Anna May Wong was born Wong Liu Tsong on January 3, 1905 in Los Angeles, California. She was the second of her parents’ seven children. Anna’s family lived in the back of her parents’ laundry business just outside of Chinatown. Anna and her siblings worked for hours each day in the family laundry.
Anna’s mother was born in San Francisco and her father was born in a California gold mining town. But like most Asian Americans in this era, the Wong family was treated like outsiders. Anna’s parents owned a laundry because it was one of the few work options available to Chinese Americans. Anna and her older sister attended a predominantly white California Street public school. The students bullied them for being Chinese American. Students would push Anna, pull her hair, slap her face, and call her offensive names like “Chink” and “Chinaman.” Anna described it as torture.
Anna’s parents transferred the girls to the nearby Chinese Mission School in Chinatown. Anna’s classmates were all Chinese American, and she was not bullied. Anna studied English and Cantonese. She excelled at learning English, but her Cantonese was not as strong. Anna’s parents were disappointed their daughter spoke Cantonese with an American accent.
At a young age, Anna was fascinated with the movies. She used the tips she earned delivering laundry to buy movie tickets. She also frequently skipped school to watch movies being filmed on the streets of Chinatown. When Anna was 14, she got her first part in a movie. She was an extra in The Red Lantern. Although she had no lines and no official credit recognition, she decided it was the beginning of a big career.
Anna continued to take whatever roles she could find. By 1921, she dropped out of school to pursue acting full-time. It was around this time that she changed her name to Anna May Wong.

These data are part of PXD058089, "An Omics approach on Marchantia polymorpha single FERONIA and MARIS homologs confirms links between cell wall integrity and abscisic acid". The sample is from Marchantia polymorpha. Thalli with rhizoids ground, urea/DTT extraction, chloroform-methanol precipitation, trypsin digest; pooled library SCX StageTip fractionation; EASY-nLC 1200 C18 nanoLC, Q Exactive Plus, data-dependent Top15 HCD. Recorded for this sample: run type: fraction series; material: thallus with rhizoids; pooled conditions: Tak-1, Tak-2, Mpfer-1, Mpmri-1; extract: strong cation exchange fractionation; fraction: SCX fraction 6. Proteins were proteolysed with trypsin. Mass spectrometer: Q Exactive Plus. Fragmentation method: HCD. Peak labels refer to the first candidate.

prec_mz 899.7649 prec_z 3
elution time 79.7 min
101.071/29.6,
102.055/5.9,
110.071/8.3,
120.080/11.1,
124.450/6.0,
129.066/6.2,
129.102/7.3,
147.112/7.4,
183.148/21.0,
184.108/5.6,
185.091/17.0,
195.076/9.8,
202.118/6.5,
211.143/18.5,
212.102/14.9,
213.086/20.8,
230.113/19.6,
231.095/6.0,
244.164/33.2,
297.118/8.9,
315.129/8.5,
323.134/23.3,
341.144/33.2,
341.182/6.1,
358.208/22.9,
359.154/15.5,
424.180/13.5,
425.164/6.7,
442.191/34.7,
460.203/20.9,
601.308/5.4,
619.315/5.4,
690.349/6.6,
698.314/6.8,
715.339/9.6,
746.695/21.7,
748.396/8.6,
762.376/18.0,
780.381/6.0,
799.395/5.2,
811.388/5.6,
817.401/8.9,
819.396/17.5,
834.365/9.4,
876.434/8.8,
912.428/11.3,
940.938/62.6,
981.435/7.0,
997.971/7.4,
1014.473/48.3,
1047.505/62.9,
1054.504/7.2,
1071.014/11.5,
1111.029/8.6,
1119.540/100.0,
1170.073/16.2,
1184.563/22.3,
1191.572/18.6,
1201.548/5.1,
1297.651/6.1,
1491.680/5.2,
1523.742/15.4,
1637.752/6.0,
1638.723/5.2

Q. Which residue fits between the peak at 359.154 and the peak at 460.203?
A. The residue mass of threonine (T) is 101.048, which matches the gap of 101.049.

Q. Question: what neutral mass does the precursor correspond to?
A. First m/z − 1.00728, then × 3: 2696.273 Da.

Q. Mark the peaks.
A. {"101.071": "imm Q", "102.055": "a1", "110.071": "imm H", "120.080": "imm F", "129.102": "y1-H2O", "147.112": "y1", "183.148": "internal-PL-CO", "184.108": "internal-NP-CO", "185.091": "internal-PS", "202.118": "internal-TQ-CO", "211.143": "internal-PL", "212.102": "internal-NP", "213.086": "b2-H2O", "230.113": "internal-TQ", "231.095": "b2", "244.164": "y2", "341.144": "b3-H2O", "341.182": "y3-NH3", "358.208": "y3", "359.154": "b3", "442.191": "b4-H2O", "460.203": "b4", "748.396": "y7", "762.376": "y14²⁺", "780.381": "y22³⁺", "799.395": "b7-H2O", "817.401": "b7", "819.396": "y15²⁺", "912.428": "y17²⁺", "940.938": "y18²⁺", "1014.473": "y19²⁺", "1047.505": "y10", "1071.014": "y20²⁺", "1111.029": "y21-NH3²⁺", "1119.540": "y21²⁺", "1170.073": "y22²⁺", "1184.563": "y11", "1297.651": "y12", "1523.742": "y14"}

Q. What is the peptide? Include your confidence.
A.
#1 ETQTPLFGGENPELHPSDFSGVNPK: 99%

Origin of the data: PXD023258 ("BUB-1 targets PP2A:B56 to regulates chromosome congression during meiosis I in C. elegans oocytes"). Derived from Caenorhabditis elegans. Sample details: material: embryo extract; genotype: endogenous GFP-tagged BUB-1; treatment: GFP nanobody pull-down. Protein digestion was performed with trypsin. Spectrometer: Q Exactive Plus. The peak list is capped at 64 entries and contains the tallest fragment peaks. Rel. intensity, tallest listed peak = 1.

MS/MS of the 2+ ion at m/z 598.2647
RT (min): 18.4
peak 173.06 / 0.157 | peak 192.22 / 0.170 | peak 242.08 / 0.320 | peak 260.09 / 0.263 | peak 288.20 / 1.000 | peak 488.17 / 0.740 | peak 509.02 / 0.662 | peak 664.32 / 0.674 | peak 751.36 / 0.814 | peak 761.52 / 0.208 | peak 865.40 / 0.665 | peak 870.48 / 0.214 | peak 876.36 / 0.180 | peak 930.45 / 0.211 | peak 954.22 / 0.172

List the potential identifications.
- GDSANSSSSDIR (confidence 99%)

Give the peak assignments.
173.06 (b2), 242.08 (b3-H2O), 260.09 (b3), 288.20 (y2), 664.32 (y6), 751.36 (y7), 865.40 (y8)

Anna’s big break came when she was 17. She played a lead character in the silent film The Toll of the Sea. From there, the jobs increased. Anna took on bigger and bigger roles and had a following of fans. But her parts were still limited. Anna faced three major hurdles. First, most audiences wanted to see Asian women portraying stereotypes, as either Butterflies—passive young women—or Dragon Ladies—murderous villainesses. Second, many states across the country had anti-miscegenation laws that prohibited interracial couples from appearing on screen. Anna could not play a character in love with a non-Asian actor. Third, it was common for white actresses to play Asian characters in yellowface. Anna often competed against non-Asian women for Asian parts.
Although Anna’s roles were limited, she became wildly popular with viewers of diverse backgrounds. Asian Americans were thrilled to see an Asian person on screen. White audiences saw her as an exotic “Oriental.” Even though she often played stereotypes, she also showed viewers that Asian women could be successful professionals.
But being Chinese American in the United States was a challenge. Under the Chinese Exclusion Act, all people of Chinese descent had to carry identification papers proving they were allowed to be in the country. Even when Anna’s face was on billboards and movie screens across the country, she had to constantly prove her citizenship.
There seems little for me in Hollywood, because, rather than real Chinese, producers prefer Hungarians, Mexicans, American Indians for Chinese roles.
To fight off prejudice, Anna adopted a flapper lifestyle. She was independent, free spirited, and energetic. She posed for portraits that presented her as an all-American woman and a glamorous Hollywood starlet. But the fight to prove herself was exhausting.
In 1928, Anna accepted an offer to star in a movie in Berlin. She hoped that European audiences would be more open to an Asian movie star. When she left